A model of developmental canalization, applied to human cranial form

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Abstract

Developmental mechanisms that canalize or compensate perturbations of organismal development (targeted or compensatory growth) are widely considered a prerequisite of individual health and the evolution of complex life, but little is known about the nature of these mechanisms. It is even unclear if and how a “target trajectory” of individual development is encoded in the organism’s genetic-developmental system or, instead, emerges as an epiphenomenon. Here we develop a statistical model of developmental canalization based on an extended autoregressive model. We show that under certain assumptions the strength of canalization and the amount of canalized variance in a population can be estimated, or at least approximated, from longitudinal phenotypic measurements, even if the target trajectories are unobserved. We extend this model to multivariate measures and discuss reifications of the ensuing parameter matrix. We apply these approaches to longitudinal geometric morphometric data on human postnatal craniofacial size and shape as well as to the size of the frontal sinuses. Craniofacial size showed strong developmental canalization during the first 5 years of life, leading to a 50% reduction of cross-sectional size variance, followed by a continual increase in variance during puberty. Frontal sinus size, by contrast, did not show any signs of canalization. Total variance of craniofacial shape decreased slightly until about 5 years of age and increased thereafter. However, different features of craniofacial shape showed very different developmental dynamics. Whereas the relative dimensions of the nasopharynx showed strong canalization and a reduction of variance throughout postnatal development, facial orientation continually increased in variance. Some of the signals of canalization may owe to independent variation in developmental timing of cranial components, but our results indicate evolved, partly mechanically induced mechanisms of canalization that ensure properly sized upper airways and facial dimensions.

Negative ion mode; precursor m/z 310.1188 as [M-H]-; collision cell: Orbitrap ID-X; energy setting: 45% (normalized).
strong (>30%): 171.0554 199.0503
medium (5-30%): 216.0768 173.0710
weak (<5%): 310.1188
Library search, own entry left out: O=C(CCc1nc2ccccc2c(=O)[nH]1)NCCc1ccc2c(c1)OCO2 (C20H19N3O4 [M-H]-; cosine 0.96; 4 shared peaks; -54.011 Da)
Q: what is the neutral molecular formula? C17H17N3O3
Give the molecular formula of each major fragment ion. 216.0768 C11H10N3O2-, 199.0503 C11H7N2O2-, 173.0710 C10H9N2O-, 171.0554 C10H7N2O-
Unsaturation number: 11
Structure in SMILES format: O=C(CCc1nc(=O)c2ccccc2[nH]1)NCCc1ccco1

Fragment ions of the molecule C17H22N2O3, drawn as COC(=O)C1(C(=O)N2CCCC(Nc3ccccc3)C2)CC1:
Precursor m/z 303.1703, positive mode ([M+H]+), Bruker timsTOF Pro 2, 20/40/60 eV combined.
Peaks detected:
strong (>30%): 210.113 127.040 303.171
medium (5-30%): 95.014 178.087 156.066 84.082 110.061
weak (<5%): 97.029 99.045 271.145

Original languageEnglish
Article numbere1008381
Number of pages24
JournalPLoS Computational Biology
Volume17
Issue number2
DOIs
Publication statusPublished - 16 Feb 2021

Austrian Fields of Science 2012

  • 106007 Biostatistics
  • 106045 Theoretical biology
  • 106010 Developmental biology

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